The Celtics robbed Embiid of most of his short-roll comfort food, forcing him to forage for buckets in the post and in isolation. In doing so they gave Harden a runway to the middle of the floor, but he struggled to get comfortable there without his bread-and-butter pocket-passing read. He eventually diagnosed the scheme but it didn’t matter because of all the bricked threes and his own inability to make an impact as a scorer. When faced with a wave of back-line help, including from the strong side, he opted to defer.


In a vacuum, Harden made few objectively bad decisions against that coverage. But the Sixers needed more assertiveness from him in Game 6, and they’ll need him to put more pressure on the Celtics’ defense and make them reconsider their tactic in Game 7. Getting all the way to the rim might be tough with Williams back there, but Harden needs to keep hunting mid-rangers and floaters when Boston invites him to probe the in-between zone. The extent to which he stopped trying to challenge the Celtics at the rim and eventually stopped looking for his own shot entirely – even when Williams was on the bench – was enervating, to say the least.

He chalked his rough performance up to the officials, who, according to him, copped to missing a couple calls that would’ve sent him to the free-throw line. Maybe it’s understandable that Harden would be reluctant to keep driving after going to the rack a few times early, drawing contact, and ending up on the floor with nothing to show for it but a Celtics’ runout the other way. But that can’t be his mentality if the Sixers hope to survive.

Marcus Smart’s offensive orchestration

It’s no secret that last season’s Defensive Player of the Year – the first guard to win the award in nearly three decades – helps Boston prevent opponents from scoring. Smart’s offensive contributions are far less heralded, for obvious reasons. His inconsistent shooting and the sometimes-questionable shot selection that compounds it tend to overshadow the great work he does as a floor general.

While Smart’s shoot-or-pass decision-making can and will go haywire at times, the Celtics’ offense almost always flows better when he takes the initiating reins from their two high-scoring wings. We got a perfect illustration of that in Game 6, during which Jayson Tatum spent 45 minutes struggling through an epic shooting funk and Jaylen Brown got top-locked and denied the ball wherever and whenever possible. Smart put his team’s wheezing offense on his back and carried it just far enough that the Celtics’ airtight defense and Tatum’s timely rediscovery of his stroke could get them across the finish line.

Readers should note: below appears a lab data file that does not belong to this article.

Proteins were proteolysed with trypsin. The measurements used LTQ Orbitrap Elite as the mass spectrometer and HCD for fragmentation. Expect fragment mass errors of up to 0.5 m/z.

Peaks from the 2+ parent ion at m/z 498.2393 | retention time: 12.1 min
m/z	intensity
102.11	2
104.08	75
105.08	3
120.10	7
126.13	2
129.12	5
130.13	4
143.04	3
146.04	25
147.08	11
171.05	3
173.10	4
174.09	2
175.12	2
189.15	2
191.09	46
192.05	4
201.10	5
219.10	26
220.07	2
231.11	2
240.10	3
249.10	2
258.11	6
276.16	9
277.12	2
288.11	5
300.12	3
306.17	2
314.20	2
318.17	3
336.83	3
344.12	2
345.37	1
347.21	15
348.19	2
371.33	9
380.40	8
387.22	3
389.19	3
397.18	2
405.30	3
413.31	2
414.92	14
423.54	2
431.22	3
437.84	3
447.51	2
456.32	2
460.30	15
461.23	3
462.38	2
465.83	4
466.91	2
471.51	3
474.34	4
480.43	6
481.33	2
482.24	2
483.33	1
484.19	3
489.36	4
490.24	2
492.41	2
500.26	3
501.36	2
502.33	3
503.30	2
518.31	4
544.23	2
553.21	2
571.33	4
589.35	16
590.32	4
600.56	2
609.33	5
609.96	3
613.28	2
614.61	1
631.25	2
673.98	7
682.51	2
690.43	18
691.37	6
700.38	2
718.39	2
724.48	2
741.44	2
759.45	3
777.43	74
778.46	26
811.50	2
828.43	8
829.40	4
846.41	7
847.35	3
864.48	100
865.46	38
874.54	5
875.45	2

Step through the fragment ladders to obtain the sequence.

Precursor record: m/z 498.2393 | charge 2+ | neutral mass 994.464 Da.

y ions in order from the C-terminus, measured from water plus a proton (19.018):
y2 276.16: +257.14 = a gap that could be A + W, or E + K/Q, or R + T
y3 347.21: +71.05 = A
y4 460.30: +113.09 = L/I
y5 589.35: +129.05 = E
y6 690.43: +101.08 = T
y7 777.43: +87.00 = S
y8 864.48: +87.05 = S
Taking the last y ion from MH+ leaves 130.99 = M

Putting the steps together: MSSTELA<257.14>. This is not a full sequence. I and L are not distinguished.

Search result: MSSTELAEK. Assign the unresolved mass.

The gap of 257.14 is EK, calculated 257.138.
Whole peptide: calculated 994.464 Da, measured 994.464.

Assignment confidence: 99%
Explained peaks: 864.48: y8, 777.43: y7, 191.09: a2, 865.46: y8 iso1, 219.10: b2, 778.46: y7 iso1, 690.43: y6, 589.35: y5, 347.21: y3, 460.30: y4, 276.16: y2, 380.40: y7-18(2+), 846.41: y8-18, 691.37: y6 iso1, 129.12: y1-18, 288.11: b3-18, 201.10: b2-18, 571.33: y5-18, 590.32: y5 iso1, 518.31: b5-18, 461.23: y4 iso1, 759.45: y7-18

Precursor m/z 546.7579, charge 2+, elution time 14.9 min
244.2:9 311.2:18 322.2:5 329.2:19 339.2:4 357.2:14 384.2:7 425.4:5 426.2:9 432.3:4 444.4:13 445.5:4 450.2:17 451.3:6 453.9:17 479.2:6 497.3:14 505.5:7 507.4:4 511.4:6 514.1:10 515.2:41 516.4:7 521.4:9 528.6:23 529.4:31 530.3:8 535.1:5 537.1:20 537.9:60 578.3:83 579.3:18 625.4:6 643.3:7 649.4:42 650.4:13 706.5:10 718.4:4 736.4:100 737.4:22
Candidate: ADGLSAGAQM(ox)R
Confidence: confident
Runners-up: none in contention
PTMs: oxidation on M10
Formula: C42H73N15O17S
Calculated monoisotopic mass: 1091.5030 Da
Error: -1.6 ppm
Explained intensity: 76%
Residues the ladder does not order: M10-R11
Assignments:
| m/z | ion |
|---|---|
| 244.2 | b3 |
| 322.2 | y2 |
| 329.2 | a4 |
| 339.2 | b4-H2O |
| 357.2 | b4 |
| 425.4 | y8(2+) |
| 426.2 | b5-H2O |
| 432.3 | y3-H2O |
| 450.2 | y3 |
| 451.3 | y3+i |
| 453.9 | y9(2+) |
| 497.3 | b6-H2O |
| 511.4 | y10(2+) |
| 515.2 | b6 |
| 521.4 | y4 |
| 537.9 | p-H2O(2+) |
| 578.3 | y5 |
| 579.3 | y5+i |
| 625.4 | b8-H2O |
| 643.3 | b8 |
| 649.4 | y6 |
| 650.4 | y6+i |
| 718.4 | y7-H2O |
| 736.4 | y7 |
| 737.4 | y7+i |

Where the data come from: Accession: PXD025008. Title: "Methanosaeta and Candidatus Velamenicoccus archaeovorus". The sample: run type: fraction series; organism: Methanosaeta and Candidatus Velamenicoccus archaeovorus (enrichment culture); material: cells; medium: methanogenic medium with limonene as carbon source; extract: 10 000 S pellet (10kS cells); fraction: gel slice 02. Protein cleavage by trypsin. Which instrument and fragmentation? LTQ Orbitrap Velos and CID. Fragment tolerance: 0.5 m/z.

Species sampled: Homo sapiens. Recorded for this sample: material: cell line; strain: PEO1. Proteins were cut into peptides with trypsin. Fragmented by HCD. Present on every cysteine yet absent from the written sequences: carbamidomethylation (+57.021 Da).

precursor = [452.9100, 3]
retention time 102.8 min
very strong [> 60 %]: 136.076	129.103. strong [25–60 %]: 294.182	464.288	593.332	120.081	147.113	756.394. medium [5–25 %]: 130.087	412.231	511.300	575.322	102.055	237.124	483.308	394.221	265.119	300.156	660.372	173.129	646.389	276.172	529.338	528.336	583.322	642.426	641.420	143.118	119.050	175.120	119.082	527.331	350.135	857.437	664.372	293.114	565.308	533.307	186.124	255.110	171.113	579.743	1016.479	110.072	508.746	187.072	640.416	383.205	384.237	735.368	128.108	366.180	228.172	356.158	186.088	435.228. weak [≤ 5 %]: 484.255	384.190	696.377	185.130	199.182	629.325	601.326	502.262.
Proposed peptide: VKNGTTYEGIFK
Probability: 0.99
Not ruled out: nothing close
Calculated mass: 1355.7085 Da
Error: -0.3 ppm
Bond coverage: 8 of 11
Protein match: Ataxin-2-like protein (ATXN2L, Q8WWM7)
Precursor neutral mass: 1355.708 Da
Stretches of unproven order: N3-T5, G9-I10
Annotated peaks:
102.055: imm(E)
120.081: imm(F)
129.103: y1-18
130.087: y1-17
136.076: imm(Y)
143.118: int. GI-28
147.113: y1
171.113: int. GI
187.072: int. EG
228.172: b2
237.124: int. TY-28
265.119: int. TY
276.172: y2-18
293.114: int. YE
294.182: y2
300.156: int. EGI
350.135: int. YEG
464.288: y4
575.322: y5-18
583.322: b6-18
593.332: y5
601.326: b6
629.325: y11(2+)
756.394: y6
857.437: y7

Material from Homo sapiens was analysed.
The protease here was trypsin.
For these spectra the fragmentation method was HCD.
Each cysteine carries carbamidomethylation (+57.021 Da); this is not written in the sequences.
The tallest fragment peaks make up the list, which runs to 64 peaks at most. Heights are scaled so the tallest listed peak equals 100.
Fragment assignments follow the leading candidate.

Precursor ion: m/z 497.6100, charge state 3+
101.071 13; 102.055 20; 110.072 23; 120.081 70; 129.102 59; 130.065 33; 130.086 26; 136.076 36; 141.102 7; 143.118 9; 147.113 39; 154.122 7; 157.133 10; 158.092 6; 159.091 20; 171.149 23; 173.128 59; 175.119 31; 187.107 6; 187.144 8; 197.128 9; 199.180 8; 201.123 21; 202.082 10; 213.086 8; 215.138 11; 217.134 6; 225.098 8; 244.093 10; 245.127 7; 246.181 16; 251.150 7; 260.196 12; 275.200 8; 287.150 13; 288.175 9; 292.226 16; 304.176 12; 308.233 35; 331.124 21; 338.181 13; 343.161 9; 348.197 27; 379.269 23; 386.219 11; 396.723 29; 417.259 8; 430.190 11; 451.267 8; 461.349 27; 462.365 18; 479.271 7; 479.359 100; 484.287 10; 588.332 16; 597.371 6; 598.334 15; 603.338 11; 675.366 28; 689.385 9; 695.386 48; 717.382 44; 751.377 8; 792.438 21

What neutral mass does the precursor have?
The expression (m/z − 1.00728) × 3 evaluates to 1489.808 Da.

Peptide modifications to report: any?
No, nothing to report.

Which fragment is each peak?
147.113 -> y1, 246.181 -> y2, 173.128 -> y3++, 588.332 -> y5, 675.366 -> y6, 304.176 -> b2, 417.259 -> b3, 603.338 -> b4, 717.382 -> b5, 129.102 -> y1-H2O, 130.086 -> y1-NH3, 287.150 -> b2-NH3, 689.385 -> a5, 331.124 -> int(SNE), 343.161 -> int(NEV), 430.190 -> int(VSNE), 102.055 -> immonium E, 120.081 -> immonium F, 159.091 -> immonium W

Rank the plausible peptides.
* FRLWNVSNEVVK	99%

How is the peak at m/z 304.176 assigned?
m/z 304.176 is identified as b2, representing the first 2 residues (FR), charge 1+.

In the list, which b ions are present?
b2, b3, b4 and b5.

In Games 1 through 5, Smart averaged 56 touches and 3.5 minutes of possession per game. In Game 6, he got 70 touches and spent 4.6 minutes with the ball in his hands. He wound up with a team-high 22 points and seven assists, and equaled Williams as a game-best plus-18 across 41 dogged minutes. The scoring burst was obviously huge – he seemed to hit a timely three or burrow his way to the basket any time Boston was firmly rooted in mud – but just as important was his ability to dictate tempo and keep the offense organized.

He helped Tatum shake loose late in the fourth by working both ends of the pick-and-roll with him. He also played a huge part in making the two-big lineup viable offensively, because his ability to jail Sixers defenders on his hip – and probe patiently enough to engage the screen defender – allowed Williams to creep behind the defense and get up for lob finishes. Their two-man game became one of Boston’s most reliable sources of offense.


Smart isn’t going to do that every game, especially not the scoring part, but he made a strong case for the Celtics to continue to tilt more of their offensive creation duty in his direction. If he can reward them with comparably savvy orchestration in Game 7, they’ll very likely prevail.

Maxey’s defense vs. mismatches

Coming into the series, Maxey seemed like he’d be a pressure point the Celtics would be able to hit consistently. Their offense is built around two wing-sized shot-creators, so mismatch-hunting is a central component of it, and Maxey is the type of small guard who tends to get hunted in the postseason.

Tatum and Brown have indeed dragged Maxey into a lot of screening action, looking to generate advantages by forcing the Sixers to either switch themselves into the mismatch or put two on the ball to avoid it. But they haven’t had as much success doing so as might’ve been expected. Philly has largely opted to give the switch in those scenarios and Maxey has battled, bodying up those much bigger wings and consistently denying them easy looks.


Even when running inverted pick-and-rolls at Maxey has yielded good results for the Celtics, Maxey has made them work for everything. He gave a hell of a contest on this Tatum three late in Game 6, and it said a lot about his faith in his ability to handle the matchup that he actually called for a pre-switch with Niang to make sure he was the one who ultimately wound up guarding him on an island:


Maxey being viable defensively is a huge deal, because Philly’s offense would likely die without the oxygen he pumps into it. Whether he’s playing off-ball and attacking the gaps created by Embiid and Harden or roasting drop coverage as an on-ball creator, his downhill attacking and shotmaking are indispensable. He is the Sixers’ only insurance against another Harden clunker.

The Celtics have other soft spots they can look to attack (Harden, Niang), but given what an important X-factor he is, it might behoove them to keep pressing the issue and make Maxey work at the defensive end.